* Wants discount control, changes to savings scheme voting * Owns 1.5 pct, put forward plans by forming subsidiaries
* Says can count on support of majority of institutions * Activism now focused on restructuring rather than M&A
(Adds Laxey comment, detail)
LONDON, Feb 7 (Reuters) - Activist hedge fund Laxey Partners demanded changes at 123-year-old investment company Alliance Trust (ATST.L) to boost its shares, the latest example of rebel shareholders putting pressure on a fund management company.
Laxey, which has a 1.5 percent stake but which has set up subidiary companies to let it punch above its weight, said in letters to the trust and to shareholders that Alliance should set up a mechanism to limit the discount of its shares to net asset value (NAV), currently 16 percent.
A number of investment trusts have a floor below which they will buy back shares in order to try to narrow the discount, allowing shareholders wanting to sell to exit closer to NAV.
"They stand out a mile as having a big discount," Colin Kingsnorth, partner at Laxey Partners, told Reuters. "It's resisted change and the world's moved on a bit."
Isle of Man-based Laxey's move comes a week after activist investor Edward Bramson ousted the chairman of F&C Asset Management FCAM.L and pledged a shake-up of the British funds firm. [ID:nLDE7121LL]
Laxey also wants Alliance to change the voting process in its savings scheme, which it says means some shareholders' votes are used by others if they haven't given specific instructions on how their votes are cast.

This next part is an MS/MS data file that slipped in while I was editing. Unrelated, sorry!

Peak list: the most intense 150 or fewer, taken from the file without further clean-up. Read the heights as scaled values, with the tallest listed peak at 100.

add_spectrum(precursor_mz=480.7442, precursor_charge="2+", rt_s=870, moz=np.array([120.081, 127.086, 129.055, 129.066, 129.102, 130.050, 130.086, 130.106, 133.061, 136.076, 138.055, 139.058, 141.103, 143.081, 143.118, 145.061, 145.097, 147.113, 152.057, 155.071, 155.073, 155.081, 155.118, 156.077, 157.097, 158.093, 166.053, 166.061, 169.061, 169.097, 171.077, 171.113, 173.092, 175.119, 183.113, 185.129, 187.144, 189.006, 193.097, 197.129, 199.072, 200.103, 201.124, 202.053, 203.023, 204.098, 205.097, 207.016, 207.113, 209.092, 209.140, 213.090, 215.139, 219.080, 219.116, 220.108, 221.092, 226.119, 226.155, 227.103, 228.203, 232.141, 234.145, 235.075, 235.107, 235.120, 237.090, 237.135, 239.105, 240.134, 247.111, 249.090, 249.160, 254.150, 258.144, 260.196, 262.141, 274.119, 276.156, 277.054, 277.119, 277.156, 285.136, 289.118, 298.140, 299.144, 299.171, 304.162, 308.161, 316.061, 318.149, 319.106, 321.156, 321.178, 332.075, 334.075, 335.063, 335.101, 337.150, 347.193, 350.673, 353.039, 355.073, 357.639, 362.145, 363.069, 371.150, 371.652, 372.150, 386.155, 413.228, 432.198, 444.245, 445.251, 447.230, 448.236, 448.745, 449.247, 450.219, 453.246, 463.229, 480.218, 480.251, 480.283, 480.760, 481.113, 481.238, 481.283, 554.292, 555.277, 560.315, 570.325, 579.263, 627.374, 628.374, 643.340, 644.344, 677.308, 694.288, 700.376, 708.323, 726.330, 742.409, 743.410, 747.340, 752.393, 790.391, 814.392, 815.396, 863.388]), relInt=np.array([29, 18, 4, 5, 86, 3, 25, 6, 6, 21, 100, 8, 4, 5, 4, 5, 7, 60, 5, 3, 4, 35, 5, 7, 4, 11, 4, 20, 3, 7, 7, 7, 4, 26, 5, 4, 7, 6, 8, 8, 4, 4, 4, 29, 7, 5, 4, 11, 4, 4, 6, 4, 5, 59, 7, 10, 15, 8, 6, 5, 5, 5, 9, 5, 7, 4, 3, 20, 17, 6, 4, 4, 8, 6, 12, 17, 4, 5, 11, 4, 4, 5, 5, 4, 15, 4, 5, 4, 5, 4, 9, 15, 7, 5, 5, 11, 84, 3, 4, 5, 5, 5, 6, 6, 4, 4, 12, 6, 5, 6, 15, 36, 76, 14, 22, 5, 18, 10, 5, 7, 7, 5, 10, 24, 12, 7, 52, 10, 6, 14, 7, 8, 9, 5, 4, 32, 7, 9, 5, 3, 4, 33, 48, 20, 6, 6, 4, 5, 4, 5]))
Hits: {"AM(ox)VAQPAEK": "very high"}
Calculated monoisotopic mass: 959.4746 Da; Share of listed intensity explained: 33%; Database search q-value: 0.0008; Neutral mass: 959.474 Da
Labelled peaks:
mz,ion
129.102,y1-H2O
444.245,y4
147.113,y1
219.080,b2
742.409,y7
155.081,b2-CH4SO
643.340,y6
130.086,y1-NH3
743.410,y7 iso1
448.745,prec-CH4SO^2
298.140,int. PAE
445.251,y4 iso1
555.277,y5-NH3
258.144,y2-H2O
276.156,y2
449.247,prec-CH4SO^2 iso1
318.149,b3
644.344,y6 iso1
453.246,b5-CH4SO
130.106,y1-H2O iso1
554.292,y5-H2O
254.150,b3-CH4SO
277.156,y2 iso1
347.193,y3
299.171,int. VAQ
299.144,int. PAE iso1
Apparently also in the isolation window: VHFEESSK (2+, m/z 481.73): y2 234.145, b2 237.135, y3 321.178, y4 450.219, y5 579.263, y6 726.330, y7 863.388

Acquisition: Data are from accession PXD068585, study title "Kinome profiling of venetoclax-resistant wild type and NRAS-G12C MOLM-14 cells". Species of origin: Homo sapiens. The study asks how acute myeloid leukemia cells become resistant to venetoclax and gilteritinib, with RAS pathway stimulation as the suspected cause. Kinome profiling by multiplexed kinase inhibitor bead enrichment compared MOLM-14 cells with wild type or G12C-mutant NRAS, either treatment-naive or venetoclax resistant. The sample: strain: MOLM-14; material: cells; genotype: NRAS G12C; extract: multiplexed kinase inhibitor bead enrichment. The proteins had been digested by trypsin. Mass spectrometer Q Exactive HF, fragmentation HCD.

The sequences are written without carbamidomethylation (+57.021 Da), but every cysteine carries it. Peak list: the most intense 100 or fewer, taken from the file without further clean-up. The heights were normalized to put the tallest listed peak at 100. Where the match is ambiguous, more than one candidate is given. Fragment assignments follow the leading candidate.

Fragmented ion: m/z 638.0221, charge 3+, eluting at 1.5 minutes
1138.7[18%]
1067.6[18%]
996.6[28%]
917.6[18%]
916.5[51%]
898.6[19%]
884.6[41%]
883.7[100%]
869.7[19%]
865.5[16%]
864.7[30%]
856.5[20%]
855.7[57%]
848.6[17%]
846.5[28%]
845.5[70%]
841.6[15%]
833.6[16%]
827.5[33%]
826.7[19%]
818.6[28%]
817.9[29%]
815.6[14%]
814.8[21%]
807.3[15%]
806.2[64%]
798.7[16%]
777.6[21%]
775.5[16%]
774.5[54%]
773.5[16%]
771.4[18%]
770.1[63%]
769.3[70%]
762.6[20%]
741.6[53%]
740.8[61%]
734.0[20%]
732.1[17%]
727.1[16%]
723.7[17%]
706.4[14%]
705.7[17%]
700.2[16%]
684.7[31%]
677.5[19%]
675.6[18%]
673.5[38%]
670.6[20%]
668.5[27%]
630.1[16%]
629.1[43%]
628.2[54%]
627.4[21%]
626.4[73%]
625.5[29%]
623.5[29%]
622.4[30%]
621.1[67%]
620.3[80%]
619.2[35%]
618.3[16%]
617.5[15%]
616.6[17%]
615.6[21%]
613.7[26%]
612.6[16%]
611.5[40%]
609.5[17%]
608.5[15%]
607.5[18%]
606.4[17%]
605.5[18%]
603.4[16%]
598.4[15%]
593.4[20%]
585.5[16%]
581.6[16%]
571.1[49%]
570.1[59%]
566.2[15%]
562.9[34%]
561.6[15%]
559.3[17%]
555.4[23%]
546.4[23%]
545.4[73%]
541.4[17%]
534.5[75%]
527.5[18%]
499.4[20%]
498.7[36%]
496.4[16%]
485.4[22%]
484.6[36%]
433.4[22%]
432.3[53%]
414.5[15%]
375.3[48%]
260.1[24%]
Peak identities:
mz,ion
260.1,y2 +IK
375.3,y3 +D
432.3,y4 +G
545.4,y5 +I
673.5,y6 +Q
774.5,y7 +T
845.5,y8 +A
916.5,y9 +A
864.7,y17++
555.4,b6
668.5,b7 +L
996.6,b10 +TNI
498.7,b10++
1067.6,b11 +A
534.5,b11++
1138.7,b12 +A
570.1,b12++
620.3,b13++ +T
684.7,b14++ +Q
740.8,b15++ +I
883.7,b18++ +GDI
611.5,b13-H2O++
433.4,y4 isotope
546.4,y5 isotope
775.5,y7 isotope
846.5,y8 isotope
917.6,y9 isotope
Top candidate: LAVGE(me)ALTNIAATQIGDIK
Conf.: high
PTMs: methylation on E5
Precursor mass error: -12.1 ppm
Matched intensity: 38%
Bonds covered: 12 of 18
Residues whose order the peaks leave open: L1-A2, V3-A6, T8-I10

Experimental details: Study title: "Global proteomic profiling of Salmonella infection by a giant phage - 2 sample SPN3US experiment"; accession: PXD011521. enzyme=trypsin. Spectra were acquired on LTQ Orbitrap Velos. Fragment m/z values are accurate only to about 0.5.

Kingsnorth told Reuters Laxey can count on "the majority of institutional support ... approximately half the (shareholder) register" and said Laxey plans to increase its Alliance stake.
While admitting Laxey does not have "a dominating percentage", he said the fund had been able to put forward its resolutions at the forthcoming annual general meeting by forming 100 different subsidiary companies -- fulfilling a criteria that new proposals are backed by at least 100 groups.
Despite a recent uptick in shareholders flexing their muscles, Kingsnorth said activism had changed since its pre-crisis heyday, when The Children's Investment Fund (TCI) famously launched an attack on ABN AMRO in 2007 that helped trigger the Dutch bank's sale.
"What's working (now) is restructuring activism. (Bramson) is not putting F&C up for sale, he's trying to make it work.
"If five years ago you'd tend to see hedge fund rush in (to activist situations), that's not happening today. What tends to happen is that you go round more traditional institutions to see if the proposal makes sense to them."